Payment schedule – State the creative fee, set dates or time periods for payment, and establish the method of payment – e.g. first installment to begin work, second installment upon completion of score, final payment after first performance.
Exclusivity – It should be clearly stated what rights the commissioner has and what rights to the score the composer retains. For example, the commissioner of a choreographic work has commissioned the music for a specific purpose – to be the musical component of a theatrical dance work. This, for example, may give the commissioner an exclusive license to perform the music as part of a choreographic work for a limited period of time or may only give him/her rights to present the premiere. In practical terms, this would mean that if a dance company commissioned a composer to write a musical score for a ballet, the dance company would be the only dance company able to use that music as the score for a ballet for a period of, for example, two years, or for the premiere only. After that time period, the composer could renegotiate with the dance company or sell the music to another dance company to have a completely different choreography devised.
Composer’s rights – Unless the composer has assigned the copyright to another party, the composer retains the copyright in his/her musical work and thus all other rights. Performing rights, with the exception of grand performing rights (whether live or recorded performances of the musical work), are granted to and licensed by the composer’s performing rights society on his/her behalf. The use of recording rights (reproduction rights) and any other use of the score, such as on film or video, will therefore necessitate entering into a completely new license agreement with the composer or copyright owner.
Recording of music – If a recording of the music is needed, it should be clear who is responsible for producing that recording and who is responsible for each aspect – hiring the musicians, booking the studio, paying for it, etc. A reproduction rights license (also referred to as a mechanical rights license) from the composer/copyright owner of the musical work is also required to make a recording of a musical work. This may involve the payment of a royalty to the composer/copyright owner. If the dance company pays for a recording of the work to be used for performance, the recording should only be used for that purpose. It should be made clear that any other purpose should require the composer’s written consent. (There have been composers who have discovered extra revenues being earned by a company through lobby sales of cassettes or CDs of their music. This is why it is a good idea to obtain payment in return for granting a mechanical rights license for the production of any recordings that may be offered for sale.) It is generally accepted that with permission, but without payment – a producer or promoting company is permitted to use recordings of the musical work for public service announcements or any other publicity purpose.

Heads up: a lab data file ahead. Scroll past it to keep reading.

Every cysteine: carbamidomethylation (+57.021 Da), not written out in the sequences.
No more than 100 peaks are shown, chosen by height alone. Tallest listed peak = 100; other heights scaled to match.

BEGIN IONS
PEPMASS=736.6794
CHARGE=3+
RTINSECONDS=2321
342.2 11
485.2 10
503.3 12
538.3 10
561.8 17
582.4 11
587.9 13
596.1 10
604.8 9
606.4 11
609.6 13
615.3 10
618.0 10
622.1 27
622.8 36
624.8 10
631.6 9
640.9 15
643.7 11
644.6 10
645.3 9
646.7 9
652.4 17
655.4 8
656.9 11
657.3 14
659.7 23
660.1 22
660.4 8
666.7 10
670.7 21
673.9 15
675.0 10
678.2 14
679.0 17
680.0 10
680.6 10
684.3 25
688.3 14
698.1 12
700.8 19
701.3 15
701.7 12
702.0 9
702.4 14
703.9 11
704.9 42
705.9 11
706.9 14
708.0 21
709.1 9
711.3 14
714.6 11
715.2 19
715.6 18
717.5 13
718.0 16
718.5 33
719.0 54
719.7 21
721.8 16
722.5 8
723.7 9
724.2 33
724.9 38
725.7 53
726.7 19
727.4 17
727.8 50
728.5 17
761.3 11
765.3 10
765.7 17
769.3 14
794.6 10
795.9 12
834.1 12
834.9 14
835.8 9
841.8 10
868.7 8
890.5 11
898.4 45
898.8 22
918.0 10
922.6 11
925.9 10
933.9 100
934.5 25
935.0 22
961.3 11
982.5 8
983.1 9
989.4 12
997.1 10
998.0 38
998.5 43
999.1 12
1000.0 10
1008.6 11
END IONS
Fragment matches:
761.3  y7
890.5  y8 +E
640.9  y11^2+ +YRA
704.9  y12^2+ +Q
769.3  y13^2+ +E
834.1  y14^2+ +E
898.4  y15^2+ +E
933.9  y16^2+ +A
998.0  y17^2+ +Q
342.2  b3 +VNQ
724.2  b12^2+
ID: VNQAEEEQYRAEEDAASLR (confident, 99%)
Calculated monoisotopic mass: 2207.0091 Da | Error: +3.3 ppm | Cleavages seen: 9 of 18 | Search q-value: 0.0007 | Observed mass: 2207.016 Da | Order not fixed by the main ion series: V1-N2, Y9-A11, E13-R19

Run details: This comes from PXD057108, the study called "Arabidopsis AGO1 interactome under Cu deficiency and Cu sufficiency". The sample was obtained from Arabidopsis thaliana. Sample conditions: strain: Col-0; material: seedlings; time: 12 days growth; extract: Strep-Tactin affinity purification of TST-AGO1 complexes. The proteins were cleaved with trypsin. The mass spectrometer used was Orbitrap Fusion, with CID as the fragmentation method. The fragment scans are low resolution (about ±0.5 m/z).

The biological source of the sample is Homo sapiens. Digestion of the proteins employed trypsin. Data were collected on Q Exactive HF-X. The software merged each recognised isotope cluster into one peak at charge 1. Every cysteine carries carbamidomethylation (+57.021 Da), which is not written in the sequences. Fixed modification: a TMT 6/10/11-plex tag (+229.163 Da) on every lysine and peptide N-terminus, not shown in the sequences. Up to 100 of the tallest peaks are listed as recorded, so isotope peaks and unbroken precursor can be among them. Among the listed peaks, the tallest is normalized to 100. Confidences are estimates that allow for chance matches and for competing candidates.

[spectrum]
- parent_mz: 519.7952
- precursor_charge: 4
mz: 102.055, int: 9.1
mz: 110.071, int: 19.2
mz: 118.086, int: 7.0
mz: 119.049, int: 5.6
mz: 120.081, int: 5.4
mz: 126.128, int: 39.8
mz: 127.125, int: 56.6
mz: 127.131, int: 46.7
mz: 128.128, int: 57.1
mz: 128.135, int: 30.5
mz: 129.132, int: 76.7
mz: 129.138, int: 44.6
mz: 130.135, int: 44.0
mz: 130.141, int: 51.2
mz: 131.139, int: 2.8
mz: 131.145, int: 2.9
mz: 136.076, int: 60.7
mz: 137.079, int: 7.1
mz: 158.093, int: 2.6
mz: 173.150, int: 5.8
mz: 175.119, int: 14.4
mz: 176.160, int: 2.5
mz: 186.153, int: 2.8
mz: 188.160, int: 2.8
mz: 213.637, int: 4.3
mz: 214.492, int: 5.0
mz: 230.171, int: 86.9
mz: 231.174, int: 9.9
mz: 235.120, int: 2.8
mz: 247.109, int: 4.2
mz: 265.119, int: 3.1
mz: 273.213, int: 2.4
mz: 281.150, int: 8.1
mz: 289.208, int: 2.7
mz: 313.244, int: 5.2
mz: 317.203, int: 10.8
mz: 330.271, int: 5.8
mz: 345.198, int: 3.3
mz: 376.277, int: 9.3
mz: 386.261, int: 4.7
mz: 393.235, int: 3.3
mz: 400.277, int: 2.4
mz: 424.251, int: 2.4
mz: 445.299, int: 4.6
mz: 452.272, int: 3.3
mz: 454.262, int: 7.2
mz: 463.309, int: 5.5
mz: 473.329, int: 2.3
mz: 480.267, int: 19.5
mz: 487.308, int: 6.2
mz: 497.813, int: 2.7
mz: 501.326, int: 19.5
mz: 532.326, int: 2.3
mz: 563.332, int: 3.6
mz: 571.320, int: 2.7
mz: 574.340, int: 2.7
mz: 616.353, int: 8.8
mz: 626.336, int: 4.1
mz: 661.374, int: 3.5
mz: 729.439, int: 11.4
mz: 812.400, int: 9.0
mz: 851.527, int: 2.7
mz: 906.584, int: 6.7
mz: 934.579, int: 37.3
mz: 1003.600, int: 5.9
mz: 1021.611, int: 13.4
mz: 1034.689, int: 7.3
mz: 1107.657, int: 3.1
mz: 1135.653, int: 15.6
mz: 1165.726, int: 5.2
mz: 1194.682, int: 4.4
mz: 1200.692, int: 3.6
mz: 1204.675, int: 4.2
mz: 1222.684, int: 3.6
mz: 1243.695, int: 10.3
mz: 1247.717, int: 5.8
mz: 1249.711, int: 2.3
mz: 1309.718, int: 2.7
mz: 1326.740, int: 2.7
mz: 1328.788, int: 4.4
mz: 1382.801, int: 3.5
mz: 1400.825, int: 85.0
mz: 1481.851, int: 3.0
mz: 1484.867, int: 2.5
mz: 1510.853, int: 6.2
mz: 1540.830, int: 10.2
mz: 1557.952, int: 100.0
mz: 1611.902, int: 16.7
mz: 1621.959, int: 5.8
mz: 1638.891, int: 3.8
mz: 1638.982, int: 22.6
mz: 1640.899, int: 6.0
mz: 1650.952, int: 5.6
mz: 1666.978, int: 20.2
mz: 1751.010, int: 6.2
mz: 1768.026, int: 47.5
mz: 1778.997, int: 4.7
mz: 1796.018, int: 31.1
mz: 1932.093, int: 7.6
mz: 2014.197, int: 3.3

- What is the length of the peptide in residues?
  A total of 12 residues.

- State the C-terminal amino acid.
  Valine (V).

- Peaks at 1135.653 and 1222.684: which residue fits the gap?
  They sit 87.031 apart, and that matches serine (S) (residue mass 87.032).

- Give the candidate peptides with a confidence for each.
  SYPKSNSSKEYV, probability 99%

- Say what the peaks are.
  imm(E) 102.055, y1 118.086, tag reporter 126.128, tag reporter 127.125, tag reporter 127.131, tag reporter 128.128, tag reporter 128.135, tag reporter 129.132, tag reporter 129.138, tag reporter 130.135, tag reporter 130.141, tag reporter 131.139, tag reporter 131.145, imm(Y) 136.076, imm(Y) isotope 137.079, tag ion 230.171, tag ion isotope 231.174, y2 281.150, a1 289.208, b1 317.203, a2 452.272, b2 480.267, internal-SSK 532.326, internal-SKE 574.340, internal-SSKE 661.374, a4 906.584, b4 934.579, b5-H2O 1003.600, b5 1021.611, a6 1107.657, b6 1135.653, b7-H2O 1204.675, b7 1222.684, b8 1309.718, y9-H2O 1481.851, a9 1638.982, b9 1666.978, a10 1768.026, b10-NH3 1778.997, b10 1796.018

Score and parts – In the event that a choreographic work, opera, or other theatrical work is performed live, it should be clearly understood by the parties how the company acquires the score and parts. If the company commissioned the work and paid for the production of the score and/or parts, it should be entitled to retain a copy; however, the composer should retain the originals and not relinquish the only copies in case the company’s copies are lost. If the company did not commission the work, does the company purchase or rent the score and parts? Is there a publisher? If there is a publisher, it may wish to retain control over the rental of the score and all parts.